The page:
It is a new year and a new semester. I've been enjoying some rest over break, but I am back and so are the posts. We have some great alumni interviews, foreign exchange student interviews, information about abroad opportunities and another message from Dean David's Desk on the way, but first, the news.
As one nation votes to create a new government, another dissolves. We've been following the democratic process in southern Sudan for months now. Over the past few days, Sudanese men and women in southern Sudan are voting yes or no to succeed from the Sudanese government in Khartoum. The results have not been released, but an overwhelming majority are expected to support succession. If the vote goes as predicted, the new southern government will have to negotiate with Khartoum on where to draw borders and how to handle citizens of the new southern government who will be located north of the border.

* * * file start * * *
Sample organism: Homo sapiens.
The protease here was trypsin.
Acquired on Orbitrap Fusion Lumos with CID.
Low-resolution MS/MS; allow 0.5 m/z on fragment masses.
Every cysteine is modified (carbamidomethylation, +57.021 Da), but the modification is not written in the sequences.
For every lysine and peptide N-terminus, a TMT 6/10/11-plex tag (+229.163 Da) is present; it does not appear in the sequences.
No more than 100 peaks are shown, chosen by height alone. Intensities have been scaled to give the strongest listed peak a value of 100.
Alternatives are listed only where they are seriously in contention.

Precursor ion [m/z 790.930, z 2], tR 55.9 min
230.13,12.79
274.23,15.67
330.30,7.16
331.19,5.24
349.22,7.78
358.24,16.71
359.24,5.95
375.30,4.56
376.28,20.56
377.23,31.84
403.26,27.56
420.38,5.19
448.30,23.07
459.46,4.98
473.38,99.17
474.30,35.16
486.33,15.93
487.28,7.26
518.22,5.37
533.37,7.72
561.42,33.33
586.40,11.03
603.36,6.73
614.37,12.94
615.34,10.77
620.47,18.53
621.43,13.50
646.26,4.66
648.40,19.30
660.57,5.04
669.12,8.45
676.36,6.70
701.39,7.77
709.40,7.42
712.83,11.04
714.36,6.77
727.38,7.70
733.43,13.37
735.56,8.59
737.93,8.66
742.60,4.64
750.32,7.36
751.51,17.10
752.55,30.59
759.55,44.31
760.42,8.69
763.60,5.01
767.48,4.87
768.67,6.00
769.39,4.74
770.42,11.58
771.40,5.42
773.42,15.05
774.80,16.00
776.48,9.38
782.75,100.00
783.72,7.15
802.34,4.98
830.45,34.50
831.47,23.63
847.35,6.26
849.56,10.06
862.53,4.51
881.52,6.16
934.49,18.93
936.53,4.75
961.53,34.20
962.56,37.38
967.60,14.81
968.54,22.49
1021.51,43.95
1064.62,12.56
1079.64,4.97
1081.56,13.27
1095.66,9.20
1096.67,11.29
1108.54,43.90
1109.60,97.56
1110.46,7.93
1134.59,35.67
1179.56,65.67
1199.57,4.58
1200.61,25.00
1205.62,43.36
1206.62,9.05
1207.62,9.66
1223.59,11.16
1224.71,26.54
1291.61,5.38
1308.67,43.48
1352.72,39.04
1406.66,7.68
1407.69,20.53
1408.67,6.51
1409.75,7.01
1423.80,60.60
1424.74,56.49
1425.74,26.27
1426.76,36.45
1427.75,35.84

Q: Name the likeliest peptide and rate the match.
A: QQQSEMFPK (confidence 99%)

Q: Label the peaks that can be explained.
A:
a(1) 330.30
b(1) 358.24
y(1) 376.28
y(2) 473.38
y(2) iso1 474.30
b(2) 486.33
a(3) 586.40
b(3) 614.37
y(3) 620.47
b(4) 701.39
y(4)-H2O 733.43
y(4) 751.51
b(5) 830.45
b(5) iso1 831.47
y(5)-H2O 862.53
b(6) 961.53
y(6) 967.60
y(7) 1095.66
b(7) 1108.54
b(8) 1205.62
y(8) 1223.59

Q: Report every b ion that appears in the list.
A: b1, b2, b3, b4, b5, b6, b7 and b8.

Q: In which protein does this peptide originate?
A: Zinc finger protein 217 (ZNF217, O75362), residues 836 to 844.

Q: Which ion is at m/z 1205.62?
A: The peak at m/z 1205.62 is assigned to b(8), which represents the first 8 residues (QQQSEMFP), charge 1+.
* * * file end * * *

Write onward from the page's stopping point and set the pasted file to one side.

At the same time, the Lebanese government has dissolved because Hezbollah has left the national unity government. The Lebanese government will most likely need to elect a new prime minister in hopes of moving past government paralysis.
The European Court of Human Rights upheld Ireland's strict abortion laws. Click here for a short summary and analysis from our very own Professor Estin.
Hungary is facing criticism from other European Union for its new media law. The law grants a government-appointed media commission the authority to fine media companies who break certain rules (not defined), requires media outlets to have balanced reporting, and subjects journalists who refuse to share information sources to punishment. According to The Economist, the EU has few legal remedies to challenge the Hungarian law.
Finally, The Economist has an excellent overview of the European economy. In addition to the overall global recession, the European Union has been struggling to save their currency. Nobel Peace Prize winning economist, Paul Krugman, wonders if Europe can be saved?